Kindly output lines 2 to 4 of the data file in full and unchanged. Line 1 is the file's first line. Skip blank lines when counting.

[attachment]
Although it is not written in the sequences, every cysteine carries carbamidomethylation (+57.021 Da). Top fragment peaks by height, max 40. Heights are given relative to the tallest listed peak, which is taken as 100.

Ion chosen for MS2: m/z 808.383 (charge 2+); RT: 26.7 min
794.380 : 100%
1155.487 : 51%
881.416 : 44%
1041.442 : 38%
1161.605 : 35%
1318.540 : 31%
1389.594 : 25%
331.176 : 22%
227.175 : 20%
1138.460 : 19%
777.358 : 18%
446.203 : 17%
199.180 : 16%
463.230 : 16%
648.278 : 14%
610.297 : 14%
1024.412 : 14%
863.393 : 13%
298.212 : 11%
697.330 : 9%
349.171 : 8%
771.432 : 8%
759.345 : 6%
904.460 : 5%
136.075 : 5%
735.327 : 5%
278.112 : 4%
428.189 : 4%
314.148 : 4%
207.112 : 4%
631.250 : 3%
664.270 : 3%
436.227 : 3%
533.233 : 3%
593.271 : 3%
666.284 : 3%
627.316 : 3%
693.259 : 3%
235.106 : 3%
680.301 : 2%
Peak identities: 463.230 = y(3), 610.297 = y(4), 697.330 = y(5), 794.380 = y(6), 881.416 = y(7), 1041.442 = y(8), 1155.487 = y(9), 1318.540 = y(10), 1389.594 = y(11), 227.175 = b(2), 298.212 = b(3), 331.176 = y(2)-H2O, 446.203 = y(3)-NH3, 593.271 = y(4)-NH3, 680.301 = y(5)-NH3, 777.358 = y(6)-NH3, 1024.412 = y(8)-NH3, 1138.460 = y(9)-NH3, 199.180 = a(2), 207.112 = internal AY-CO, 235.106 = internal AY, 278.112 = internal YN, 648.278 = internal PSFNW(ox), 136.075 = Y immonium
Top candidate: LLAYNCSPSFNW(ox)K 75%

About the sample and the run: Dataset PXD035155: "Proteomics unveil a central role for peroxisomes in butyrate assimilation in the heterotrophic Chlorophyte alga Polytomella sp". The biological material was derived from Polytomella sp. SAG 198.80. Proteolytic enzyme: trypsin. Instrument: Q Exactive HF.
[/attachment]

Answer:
Ion chosen for MS2: m/z 808.383 (charge 2+); RT: 26.7 min
794.380 : 100%
1155.487 : 51%